PhD and MS positions in Ecosystem Ecology are available in the Center for Ecosystem Science and Society (Ecoss) at Northern Arizona University.
The Ecoss mission is to conduct high-impact, innovative research on ecosystems and how they respond to and shape environmental change, to train next-gen scientists, and to communicate discovery and its relevance to people.
Graduate student benefits include stipend (TA or RA), tuition waiver, and health insurance.
Candidates should explore the Ecoss website (ecoss.nau.edu) and contact the professor whose interests align most closely.
Program applications should be submitted to the Department of Biological Sciences, due January 15, 2021, after communicating with an Ecoss faculty member. Applications submitted earlier may be considered for a prestigious NAU Presidential Fellowship. Please include a cover letter describing your background, research interests, and qualifications, as well as a current resumé or curriculum vitae.
Ecoss is committed to fostering a diverse and inclusive workplace (ecoss.nau.edu/inclusion/). We strongly encourage applications from women and members of underrepresented minority groups.
The impact of climate change on Alaskan ecosystems, including effects of changing fire and permafrost on plants, soils, and ecosystem services. Michelle Mack & Ted Schuur (email@example.com, firstname.lastname@example.org)
How microorganisms regulate biogeochemical responses of ecosystems to environmental change, using tools in quantitative ecology and molecular biology (next-gen sequencing, qPCR, and quantitative stable isotope probing). Bruce Hungate, Paul Dijkstra, Ben Koch, & Egbert Schwartz (email@example.com, firstname.lastname@example.org, email@example.com, firstname.lastname@example.org)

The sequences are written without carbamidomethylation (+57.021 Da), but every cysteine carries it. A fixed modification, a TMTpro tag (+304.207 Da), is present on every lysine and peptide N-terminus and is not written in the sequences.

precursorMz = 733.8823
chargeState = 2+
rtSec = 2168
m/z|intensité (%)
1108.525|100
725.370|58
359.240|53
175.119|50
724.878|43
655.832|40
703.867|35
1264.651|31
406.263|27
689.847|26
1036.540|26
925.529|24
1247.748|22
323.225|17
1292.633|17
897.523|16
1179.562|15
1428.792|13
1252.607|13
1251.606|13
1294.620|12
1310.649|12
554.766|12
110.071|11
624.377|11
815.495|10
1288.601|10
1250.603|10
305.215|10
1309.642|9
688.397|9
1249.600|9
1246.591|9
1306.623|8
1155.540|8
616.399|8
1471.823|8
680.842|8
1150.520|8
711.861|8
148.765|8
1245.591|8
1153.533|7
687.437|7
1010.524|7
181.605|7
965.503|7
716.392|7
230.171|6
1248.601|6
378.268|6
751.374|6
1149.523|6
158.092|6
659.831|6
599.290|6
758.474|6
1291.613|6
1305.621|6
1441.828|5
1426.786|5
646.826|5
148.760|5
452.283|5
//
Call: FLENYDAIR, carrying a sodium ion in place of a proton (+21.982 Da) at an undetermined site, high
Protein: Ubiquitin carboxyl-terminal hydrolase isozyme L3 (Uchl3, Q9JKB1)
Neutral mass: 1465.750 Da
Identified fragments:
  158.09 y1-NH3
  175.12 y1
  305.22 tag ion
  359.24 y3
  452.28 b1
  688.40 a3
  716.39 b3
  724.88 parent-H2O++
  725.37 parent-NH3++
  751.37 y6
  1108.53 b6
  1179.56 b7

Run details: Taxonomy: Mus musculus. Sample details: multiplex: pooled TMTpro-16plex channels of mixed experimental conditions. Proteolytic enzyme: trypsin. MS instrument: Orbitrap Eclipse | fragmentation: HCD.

Plant and microbial ecophysiology exploring the interaction of water and carbon metabolism in diverse systems, from the world's tallest trees to soil microorganisms. George Koch (email@example.com)
Data-driven modeling and forecasting to understand carbon and nitrogen cycle response to global change at ecosystem, regional, and global scales. Yiqi Luo & Deborah Huntzinger (firstname.lastname@example.org, email@example.com)
Terrestrial ecosystems and global change: above and below ground processes, plant carbon allocation, biosphere-atmosphere interactions and feedbacks, radiocarbon, and phenology. Mariah Carbone & Andrew Richardson (firstname.lastname@example.org, email@example.com)
Plant -soil interactions in the context of restoration, invasions, and climate change; soil nutrient dynamics and mycorrhizal communities are a few specific foci. Karen Haubensak (firstname.lastname@example.org)
Functional diversity of plant communities, including community assembly processes and impacts of diversity on ecosystem structure and function, primarily in dryland biomes. Brad Butterfield (email@example.com)